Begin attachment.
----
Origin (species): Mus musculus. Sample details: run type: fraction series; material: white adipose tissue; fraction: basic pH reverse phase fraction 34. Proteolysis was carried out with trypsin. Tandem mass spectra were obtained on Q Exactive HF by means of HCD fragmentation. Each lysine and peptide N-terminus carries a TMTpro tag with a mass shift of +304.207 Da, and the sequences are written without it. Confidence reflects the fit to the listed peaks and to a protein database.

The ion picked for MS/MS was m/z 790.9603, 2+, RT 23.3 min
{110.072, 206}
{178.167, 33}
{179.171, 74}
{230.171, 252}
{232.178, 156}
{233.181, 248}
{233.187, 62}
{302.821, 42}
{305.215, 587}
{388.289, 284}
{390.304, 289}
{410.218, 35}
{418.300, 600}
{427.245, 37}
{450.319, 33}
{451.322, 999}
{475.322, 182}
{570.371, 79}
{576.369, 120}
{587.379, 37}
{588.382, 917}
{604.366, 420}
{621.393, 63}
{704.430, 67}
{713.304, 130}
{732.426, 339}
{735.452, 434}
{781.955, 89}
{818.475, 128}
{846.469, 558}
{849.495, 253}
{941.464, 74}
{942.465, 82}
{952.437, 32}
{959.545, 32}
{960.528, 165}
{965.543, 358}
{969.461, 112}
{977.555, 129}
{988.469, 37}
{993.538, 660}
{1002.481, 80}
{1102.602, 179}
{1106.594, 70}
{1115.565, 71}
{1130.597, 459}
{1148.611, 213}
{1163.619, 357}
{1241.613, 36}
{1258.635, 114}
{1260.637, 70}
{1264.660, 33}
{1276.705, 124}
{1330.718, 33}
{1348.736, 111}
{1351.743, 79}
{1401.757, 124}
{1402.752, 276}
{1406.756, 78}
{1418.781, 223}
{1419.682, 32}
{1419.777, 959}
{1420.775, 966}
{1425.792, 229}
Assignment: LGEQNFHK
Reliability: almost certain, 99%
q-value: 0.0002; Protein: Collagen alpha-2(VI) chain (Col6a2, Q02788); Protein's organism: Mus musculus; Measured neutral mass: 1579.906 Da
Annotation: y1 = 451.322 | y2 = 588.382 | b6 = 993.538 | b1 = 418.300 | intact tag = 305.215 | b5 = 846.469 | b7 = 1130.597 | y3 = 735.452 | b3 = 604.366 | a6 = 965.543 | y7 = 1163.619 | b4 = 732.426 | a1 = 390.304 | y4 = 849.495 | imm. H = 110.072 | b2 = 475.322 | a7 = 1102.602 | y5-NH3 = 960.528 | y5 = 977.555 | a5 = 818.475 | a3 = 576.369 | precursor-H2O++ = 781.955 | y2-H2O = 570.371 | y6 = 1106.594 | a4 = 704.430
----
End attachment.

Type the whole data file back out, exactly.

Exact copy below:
Origin (species): Mus musculus. Sample details: run type: fraction series; material: white adipose tissue; fraction: basic pH reverse phase fraction 34. Proteolysis was carried out with trypsin. Tandem mass spectra were obtained on Q Exactive HF by means of HCD fragmentation. Each lysine and peptide N-terminus carries a TMTpro tag with a mass shift of +304.207 Da, and the sequences are written without it. Confidence reflects the fit to the listed peaks and to a protein database.

The ion picked for MS/MS was m/z 790.9603, 2+, RT 23.3 min
{110.072, 206}
{178.167, 33}
{179.171, 74}
{230.171, 252}
{232.178, 156}
{233.181, 248}
{233.187, 62}
{302.821, 42}
{305.215, 587}
{388.289, 284}
{390.304, 289}
{410.218, 35}
{418.300, 600}
{427.245, 37}
{450.319, 33}
{451.322, 999}
{475.322, 182}
{570.371, 79}
{576.369, 120}
{587.379, 37}
{588.382, 917}
{604.366, 420}
{621.393, 63}
{704.430, 67}
{713.304, 130}
{732.426, 339}
{735.452, 434}
{781.955, 89}
{818.475, 128}
{846.469, 558}
{849.495, 253}
{941.464, 74}
{942.465, 82}
{952.437, 32}
{959.545, 32}
{960.528, 165}
{965.543, 358}
{969.461, 112}
{977.555, 129}
{988.469, 37}
{993.538, 660}
{1002.481, 80}
{1102.602, 179}
{1106.594, 70}
{1115.565, 71}
{1130.597, 459}
{1148.611, 213}
{1163.619, 357}
{1241.613, 36}
{1258.635, 114}
{1260.637, 70}
{1264.660, 33}
{1276.705, 124}
{1330.718, 33}
{1348.736, 111}
{1351.743, 79}
{1401.757, 124}
{1402.752, 276}
{1406.756, 78}
{1418.781, 223}
{1419.682, 32}
{1419.777, 959}
{1420.775, 966}
{1425.792, 229}
Assignment: LGEQNFHK
Reliability: almost certain, 99%
q-value: 0.0002; Protein: Collagen alpha-2(VI) chain (Col6a2, Q02788); Protein's organism: Mus musculus; Measured neutral mass: 1579.906 Da
Annotation: y1 = 451.322 | y2 = 588.382 | b6 = 993.538 | b1 = 418.300 | intact tag = 305.215 | b5 = 846.469 | b7 = 1130.597 | y3 = 735.452 | b3 = 604.366 | a6 = 965.543 | y7 = 1163.619 | b4 = 732.426 | a1 = 390.304 | y4 = 849.495 | imm. H = 110.072 | b2 = 475.322 | a7 = 1102.602 | y5-NH3 = 960.528 | y5 = 977.555 | a5 = 818.475 | a3 = 576.369 | precursor-H2O++ = 781.955 | y2-H2O = 570.371 | y6 = 1106.594 | a4 = 704.430